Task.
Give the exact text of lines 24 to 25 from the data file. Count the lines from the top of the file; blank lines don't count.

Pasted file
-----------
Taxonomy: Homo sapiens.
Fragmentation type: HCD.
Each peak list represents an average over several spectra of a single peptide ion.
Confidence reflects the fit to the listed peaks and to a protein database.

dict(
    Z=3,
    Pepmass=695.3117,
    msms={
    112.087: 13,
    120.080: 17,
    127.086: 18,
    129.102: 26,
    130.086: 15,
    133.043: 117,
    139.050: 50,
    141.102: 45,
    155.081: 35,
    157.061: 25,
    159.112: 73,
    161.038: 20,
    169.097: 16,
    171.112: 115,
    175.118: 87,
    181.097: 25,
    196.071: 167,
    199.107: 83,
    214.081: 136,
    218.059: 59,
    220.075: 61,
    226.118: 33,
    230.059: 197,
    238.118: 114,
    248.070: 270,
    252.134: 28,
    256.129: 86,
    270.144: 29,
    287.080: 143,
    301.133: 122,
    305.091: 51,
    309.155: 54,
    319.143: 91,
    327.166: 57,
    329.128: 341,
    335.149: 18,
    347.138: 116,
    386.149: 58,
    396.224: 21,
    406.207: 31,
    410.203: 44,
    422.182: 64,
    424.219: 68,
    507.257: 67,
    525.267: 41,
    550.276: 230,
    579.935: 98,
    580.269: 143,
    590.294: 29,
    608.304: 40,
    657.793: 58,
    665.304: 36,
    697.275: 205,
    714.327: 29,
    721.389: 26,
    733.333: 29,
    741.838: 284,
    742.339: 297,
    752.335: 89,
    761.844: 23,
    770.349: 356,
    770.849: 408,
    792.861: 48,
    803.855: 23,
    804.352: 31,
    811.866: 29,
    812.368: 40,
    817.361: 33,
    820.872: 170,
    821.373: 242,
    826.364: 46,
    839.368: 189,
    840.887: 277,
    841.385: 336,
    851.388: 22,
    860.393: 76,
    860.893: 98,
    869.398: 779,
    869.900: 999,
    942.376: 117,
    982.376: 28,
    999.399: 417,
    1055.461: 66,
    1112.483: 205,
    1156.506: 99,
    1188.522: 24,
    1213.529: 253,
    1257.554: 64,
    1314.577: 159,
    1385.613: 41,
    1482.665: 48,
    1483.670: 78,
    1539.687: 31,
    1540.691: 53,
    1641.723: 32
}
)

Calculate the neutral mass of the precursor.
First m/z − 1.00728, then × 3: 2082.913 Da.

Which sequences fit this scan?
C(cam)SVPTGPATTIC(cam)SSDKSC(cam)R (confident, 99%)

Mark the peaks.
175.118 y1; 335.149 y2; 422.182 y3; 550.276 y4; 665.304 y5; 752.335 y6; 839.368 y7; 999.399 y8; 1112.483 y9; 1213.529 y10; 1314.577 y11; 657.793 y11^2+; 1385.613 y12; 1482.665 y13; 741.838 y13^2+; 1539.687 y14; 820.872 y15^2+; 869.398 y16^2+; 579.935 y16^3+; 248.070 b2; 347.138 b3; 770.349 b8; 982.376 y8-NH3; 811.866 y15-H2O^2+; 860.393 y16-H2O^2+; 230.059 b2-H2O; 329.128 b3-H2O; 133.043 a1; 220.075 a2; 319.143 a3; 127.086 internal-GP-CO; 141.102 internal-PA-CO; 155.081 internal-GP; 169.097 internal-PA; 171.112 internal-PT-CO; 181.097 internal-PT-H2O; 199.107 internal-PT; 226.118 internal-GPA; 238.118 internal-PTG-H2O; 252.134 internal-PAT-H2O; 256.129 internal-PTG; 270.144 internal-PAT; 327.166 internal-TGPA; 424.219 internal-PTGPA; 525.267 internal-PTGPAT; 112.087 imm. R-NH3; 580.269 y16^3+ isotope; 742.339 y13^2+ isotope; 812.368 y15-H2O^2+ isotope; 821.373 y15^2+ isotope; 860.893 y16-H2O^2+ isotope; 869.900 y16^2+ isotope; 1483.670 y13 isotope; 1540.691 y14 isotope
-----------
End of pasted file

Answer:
    181.097: 25,
    196.071: 167,